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In brief: Man jumps to his death from overpass onto I-5

Mon., April 16, 2012

SEATTLE – A man is dead after jumping onto Interstate 5 from an overpass in downtown Seattle.

The Washington State Patrol said the man dropped onto the northbound lanes of the freeway near the Convention Center at about 11:30 a.m. Sunday.

KOMO reports that police and medics arrived quickly and began CPR, but the man was pronounced dead on arrival at a hospital.

Traffic was narrowed down to one lane through the area, creating a backup that extended through the downtown area.

Author, photographer to give talks on wolves

Author and wildlife photographer George Wuerthner will talk about predator ecology and wolves’ niche in the landscape at upcoming events in North Idaho.

He’ll speak at 6 p.m. Wednesday at Sandpoint Community Hall, 204 S. First Ave.

On Thursday, he’ll speak at noon at the Iron Horse Bar & Grill in Coeur d’Alene, 407 E. Sherman Ave.

Wuerthner’s talks are sponsored by Kootenai Environmental Alliance, the Northern Wolf Alliance and Friends of the Clearwater.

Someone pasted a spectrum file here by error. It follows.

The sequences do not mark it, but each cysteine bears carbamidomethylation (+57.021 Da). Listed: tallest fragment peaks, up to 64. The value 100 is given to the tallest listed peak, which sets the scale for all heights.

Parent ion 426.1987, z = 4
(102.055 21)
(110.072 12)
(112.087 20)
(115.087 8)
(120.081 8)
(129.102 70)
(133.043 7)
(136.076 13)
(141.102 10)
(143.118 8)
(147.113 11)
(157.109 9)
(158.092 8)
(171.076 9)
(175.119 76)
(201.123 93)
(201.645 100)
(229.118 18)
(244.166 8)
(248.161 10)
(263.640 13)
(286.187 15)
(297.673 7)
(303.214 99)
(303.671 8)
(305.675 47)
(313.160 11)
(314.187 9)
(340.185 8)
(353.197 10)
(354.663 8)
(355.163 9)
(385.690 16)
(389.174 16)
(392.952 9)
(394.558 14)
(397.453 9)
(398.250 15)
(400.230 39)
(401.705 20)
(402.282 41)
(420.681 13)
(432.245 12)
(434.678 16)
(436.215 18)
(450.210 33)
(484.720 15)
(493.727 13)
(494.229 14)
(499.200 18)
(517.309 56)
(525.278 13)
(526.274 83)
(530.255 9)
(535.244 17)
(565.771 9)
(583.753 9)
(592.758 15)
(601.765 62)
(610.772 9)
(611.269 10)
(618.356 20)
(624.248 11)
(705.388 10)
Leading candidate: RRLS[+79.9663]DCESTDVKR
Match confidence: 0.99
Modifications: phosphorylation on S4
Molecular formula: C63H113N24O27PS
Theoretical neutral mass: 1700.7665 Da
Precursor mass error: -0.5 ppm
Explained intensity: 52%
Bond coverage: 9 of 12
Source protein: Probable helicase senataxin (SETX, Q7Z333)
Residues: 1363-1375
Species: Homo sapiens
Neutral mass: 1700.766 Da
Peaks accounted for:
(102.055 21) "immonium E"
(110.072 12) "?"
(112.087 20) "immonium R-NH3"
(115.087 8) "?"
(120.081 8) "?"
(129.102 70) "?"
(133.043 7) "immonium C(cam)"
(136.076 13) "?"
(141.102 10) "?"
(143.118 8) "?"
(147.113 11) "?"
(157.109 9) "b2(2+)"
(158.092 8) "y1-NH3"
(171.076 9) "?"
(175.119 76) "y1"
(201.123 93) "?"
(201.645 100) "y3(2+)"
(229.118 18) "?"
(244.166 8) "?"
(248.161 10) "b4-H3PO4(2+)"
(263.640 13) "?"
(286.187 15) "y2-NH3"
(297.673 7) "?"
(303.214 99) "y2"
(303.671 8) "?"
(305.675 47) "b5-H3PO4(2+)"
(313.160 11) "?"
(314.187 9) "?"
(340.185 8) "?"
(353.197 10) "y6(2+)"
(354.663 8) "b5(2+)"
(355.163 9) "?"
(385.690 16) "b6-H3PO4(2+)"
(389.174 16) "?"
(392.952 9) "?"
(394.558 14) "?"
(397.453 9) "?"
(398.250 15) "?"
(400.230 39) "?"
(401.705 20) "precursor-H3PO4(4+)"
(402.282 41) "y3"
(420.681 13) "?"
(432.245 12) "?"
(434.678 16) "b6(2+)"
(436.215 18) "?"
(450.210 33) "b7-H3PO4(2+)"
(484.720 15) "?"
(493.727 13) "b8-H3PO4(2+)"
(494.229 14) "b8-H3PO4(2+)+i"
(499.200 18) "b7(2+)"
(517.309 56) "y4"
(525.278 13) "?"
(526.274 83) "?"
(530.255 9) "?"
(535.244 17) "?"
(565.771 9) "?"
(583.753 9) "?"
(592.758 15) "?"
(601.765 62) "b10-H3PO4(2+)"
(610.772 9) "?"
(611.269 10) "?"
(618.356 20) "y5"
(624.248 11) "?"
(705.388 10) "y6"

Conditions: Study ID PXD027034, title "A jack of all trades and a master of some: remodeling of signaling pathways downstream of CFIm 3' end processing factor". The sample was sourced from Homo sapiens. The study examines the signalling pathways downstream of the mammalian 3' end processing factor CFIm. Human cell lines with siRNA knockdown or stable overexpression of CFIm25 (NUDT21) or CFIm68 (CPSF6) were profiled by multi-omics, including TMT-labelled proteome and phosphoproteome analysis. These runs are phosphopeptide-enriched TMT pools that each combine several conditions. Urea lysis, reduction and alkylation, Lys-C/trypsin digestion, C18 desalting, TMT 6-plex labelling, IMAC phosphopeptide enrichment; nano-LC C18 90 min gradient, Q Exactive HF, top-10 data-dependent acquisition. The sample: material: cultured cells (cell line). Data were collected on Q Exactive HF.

Cabela’s emphasizing guns at event for women

Cabela’s Ladies Day Out is Saturday, and guns are a special emphasis this year.

More than 5 million women participate in shooting sports, a 46 percent increase in the last decade, according to the outdoor retailer.

The free event starts at 10 a.m. at the Post Falls store and includes fly casting, fishing on Lake Coeur d’Alene, camp cooking and archery. Tours of the gun counter and gun library will be given, and product specialists will be on hand to answer questions.

Cabela’s is located at 101 N. Cabela Way, Post Falls. For more: href=”http://www.cabelas.com/PostFalls”>www.cabelas.com /PostFalls.

West Side paper mill closing after 81 years

EVERETT – The Kimberly-Clark pulp mill in Everett first opened in 1931 as the Puget Sound Pulp and Timber Company. On Sunday, it shut its doors for the final time.

After a failed attempt to sell the mill, Kimberly-Clark announced in December that it would close the plant and level all the buildings. The company cited falling profits. The mill employed about 750 people. Many were laid off by New Year’s Day – and Sunday, the small remaining skeleton crew said goodbye.

“It’s a sad time for the community and a sad time for the people of the mill and everybody around it,” said Bruce Knudson, who had worked at the mill since 1974.


 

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